It is one of three principal proteases in the human digestive system, the other two being chymotrypsin and trypsin. During the process of digestion, these enzymes, each of which is specialized in severing links between particular types of amino acids, collaborate to break down dietary proteins into their components, i.e., peptides and amino acids, which can be readily absorbed by the small intestine. Pepsin is most efficient in cleaving peptide bonds between hydrophobic and preferably aromatic amino acids such as phenylalanine, tryptophan, and tyrosine.     Source



Small Intestine Nutrient Absorption

Small Intestine Peristalsis

Once processed and digested by the stomach, the milky chyme is squeezed through the pyloric sphincter into the small intestine. Once past the stomach, a typical peristaltic wave only lasts for a few seconds, travelling at only a few centimeters per second. Its primary purpose is to mix the chyme in the intestine rather than to move it forward in the intestine. Through this process of mixing and continued digestion and absorption of nutrients, the chyme gradually works its way through the small intestine to the large intestine.     Source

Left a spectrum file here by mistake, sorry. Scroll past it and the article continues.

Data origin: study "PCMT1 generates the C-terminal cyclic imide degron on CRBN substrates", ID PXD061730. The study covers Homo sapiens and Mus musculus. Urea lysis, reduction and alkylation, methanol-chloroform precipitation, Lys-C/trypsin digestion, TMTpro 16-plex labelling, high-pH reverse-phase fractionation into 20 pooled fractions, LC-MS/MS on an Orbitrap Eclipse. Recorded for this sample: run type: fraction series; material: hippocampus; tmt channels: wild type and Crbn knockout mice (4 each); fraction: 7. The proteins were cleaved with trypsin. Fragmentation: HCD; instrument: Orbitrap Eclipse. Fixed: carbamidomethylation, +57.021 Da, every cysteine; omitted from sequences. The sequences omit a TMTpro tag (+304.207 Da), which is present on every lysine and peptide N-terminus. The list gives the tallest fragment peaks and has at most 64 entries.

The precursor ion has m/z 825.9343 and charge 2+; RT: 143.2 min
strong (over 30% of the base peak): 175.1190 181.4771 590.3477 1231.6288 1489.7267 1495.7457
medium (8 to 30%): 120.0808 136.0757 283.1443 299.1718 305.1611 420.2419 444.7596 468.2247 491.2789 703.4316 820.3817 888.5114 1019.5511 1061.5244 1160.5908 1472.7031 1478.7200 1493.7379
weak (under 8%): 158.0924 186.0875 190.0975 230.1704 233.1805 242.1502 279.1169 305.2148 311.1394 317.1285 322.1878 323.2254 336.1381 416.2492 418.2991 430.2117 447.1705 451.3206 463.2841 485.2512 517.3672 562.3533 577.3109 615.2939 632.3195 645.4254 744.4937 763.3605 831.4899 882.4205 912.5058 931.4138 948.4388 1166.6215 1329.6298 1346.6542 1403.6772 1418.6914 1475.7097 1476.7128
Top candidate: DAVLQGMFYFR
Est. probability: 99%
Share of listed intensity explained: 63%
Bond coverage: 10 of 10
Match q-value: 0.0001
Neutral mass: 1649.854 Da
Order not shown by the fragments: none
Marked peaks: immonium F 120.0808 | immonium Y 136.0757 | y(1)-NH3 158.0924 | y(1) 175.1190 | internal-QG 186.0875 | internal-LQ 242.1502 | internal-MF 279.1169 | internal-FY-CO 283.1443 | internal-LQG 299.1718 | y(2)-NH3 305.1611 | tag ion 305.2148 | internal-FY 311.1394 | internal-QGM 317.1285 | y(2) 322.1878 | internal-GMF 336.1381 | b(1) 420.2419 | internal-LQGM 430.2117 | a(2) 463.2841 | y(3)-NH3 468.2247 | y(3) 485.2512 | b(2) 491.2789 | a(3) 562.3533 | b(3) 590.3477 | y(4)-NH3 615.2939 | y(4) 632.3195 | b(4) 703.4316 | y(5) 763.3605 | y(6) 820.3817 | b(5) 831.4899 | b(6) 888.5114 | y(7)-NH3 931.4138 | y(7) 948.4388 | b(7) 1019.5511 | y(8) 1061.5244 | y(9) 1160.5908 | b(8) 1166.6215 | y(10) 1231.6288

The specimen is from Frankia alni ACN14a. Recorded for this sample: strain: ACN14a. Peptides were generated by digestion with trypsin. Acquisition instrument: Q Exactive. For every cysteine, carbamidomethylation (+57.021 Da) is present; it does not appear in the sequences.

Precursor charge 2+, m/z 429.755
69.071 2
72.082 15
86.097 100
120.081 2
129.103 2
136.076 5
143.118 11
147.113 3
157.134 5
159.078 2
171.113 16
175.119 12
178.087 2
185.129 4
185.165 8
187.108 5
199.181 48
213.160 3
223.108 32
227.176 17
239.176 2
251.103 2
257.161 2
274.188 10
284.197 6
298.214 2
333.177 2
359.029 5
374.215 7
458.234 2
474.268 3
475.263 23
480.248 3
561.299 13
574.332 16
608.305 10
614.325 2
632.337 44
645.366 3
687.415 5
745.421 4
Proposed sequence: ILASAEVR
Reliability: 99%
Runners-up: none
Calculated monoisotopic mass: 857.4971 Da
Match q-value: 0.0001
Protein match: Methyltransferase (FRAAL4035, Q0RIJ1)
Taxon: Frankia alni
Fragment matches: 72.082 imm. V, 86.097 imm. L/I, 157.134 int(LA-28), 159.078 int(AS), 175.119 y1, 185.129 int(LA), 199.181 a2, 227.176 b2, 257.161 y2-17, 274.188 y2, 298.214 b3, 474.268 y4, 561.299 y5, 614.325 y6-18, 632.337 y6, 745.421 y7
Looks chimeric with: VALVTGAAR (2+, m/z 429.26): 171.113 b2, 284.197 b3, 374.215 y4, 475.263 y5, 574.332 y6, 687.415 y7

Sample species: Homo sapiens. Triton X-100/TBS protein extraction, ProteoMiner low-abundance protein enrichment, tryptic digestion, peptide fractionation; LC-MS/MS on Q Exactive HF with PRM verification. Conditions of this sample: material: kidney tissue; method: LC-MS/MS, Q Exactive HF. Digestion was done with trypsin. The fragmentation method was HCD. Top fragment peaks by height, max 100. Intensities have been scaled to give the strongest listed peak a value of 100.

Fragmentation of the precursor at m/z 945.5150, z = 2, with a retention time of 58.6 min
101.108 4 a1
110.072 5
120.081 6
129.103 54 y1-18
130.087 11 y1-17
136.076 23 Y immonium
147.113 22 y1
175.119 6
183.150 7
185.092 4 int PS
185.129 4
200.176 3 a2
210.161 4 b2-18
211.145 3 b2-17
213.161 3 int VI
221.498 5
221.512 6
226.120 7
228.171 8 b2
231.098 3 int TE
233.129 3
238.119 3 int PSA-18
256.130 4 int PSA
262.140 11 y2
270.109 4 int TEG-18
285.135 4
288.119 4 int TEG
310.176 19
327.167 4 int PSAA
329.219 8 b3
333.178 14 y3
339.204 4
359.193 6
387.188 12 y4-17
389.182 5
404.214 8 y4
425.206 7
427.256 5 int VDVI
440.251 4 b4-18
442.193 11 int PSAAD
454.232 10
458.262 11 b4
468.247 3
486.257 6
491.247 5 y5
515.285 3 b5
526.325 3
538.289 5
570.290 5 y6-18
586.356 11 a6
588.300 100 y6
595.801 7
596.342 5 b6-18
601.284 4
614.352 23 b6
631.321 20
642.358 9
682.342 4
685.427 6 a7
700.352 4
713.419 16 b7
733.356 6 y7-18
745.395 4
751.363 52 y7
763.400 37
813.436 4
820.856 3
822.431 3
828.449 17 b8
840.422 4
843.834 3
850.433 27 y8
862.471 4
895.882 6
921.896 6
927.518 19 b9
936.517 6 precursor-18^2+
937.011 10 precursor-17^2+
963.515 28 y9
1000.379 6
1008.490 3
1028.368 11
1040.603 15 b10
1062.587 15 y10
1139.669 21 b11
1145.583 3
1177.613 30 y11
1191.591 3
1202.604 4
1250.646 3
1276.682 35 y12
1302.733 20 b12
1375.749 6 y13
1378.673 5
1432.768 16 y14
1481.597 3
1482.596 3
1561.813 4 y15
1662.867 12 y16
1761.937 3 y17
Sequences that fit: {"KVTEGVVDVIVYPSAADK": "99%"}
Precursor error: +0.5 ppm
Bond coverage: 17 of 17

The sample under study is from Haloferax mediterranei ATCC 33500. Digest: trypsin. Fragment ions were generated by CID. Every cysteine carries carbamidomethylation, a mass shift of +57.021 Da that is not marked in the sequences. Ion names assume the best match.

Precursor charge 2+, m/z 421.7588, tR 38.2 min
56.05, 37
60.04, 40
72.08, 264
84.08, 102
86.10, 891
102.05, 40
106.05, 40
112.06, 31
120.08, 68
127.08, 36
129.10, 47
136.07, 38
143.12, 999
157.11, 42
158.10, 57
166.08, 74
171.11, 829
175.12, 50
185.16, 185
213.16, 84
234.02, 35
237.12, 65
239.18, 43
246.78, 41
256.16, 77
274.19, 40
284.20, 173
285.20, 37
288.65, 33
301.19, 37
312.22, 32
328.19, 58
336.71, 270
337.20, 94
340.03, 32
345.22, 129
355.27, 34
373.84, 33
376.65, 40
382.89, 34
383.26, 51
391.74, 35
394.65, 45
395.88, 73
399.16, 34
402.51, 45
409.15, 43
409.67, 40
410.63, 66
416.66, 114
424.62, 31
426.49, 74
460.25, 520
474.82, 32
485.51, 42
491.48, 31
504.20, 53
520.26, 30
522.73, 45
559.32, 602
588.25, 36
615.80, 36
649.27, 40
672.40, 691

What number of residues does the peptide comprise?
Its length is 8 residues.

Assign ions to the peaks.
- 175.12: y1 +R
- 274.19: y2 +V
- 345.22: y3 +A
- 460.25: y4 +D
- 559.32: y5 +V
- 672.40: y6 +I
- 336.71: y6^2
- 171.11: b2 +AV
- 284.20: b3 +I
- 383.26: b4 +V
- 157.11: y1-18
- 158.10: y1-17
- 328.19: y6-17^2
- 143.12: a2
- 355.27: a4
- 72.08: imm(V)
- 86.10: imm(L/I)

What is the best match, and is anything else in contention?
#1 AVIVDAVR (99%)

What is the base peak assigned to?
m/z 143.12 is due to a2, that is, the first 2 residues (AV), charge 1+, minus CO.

Cortisol Dysfunction 

This is a prolonged or exaggerated stress response could perpetuate cortisol dysfunction, widespread inflammation, and pain. Cortisol dysfunction correlates with adrenal dysfunction as cortisol is secreted by the adrenal glands in response to stress. Cortisol dysfunction can lead to the following: weight gain and obesity, gastrointestinal distress, immune system suppression, cardiovascular disease, and fertility problems. It can also affect thyroid function, insomnia, chronic fatigue syndrome, dementia, depression and other problems. Exaggerated psychological responses as a result of perceiving potential stressors as threatening may worsen cortisol secretion by facilitating fear-based activation of the amygdala.

Cytokine Activity